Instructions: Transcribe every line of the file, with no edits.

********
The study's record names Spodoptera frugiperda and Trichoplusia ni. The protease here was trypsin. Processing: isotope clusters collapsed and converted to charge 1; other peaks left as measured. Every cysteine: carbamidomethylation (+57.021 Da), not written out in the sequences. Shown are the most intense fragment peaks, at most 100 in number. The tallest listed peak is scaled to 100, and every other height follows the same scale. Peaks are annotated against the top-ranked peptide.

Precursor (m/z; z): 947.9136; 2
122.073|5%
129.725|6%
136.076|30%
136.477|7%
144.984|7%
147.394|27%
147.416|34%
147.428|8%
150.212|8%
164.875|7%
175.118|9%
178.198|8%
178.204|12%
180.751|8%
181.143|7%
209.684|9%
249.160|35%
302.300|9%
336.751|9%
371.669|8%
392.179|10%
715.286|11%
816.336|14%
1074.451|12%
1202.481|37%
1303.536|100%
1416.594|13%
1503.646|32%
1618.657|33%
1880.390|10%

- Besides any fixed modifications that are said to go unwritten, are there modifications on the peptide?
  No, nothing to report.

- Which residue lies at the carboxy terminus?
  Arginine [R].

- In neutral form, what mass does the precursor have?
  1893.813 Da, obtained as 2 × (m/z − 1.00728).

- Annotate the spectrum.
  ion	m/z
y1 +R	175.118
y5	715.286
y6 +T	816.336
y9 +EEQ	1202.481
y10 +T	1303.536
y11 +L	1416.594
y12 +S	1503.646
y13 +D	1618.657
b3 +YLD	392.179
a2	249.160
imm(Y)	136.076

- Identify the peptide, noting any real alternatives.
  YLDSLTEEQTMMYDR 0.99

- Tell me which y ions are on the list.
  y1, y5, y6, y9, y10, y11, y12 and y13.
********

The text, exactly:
The study's record names Spodoptera frugiperda and Trichoplusia ni. The protease here was trypsin. Processing: isotope clusters collapsed and converted to charge 1; other peaks left as measured. Every cysteine: carbamidomethylation (+57.021 Da), not written out in the sequences. Shown are the most intense fragment peaks, at most 100 in number. The tallest listed peak is scaled to 100, and every other height follows the same scale. Peaks are annotated against the top-ranked peptide.

Precursor (m/z; z): 947.9136; 2
122.073|5%
129.725|6%
136.076|30%
136.477|7%
144.984|7%
147.394|27%
147.416|34%
147.428|8%
150.212|8%
164.875|7%
175.118|9%
178.198|8%
178.204|12%
180.751|8%
181.143|7%
209.684|9%
249.160|35%
302.300|9%
336.751|9%
371.669|8%
392.179|10%
715.286|11%
816.336|14%
1074.451|12%
1202.481|37%
1303.536|100%
1416.594|13%
1503.646|32%
1618.657|33%
1880.390|10%

- Besides any fixed modifications that are said to go unwritten, are there modifications on the peptide?
  No, nothing to report.

- Which residue lies at the carboxy terminus?
  Arginine [R].

- In neutral form, what mass does the precursor have?
  1893.813 Da, obtained as 2 × (m/z − 1.00728).

- Annotate the spectrum.
  ion	m/z
y1 +R	175.118
y5	715.286
y6 +T	816.336
y9 +EEQ	1202.481
y10 +T	1303.536
y11 +L	1416.594
y12 +S	1503.646
y13 +D	1618.657
b3 +YLD	392.179
a2	249.160
imm(Y)	136.076

- Identify the peptide, noting any real alternatives.
  YLDSLTEEQTMMYDR 0.99

- Tell me which y ions are on the list.
  y1, y5, y6, y9, y10, y11, y12 and y13.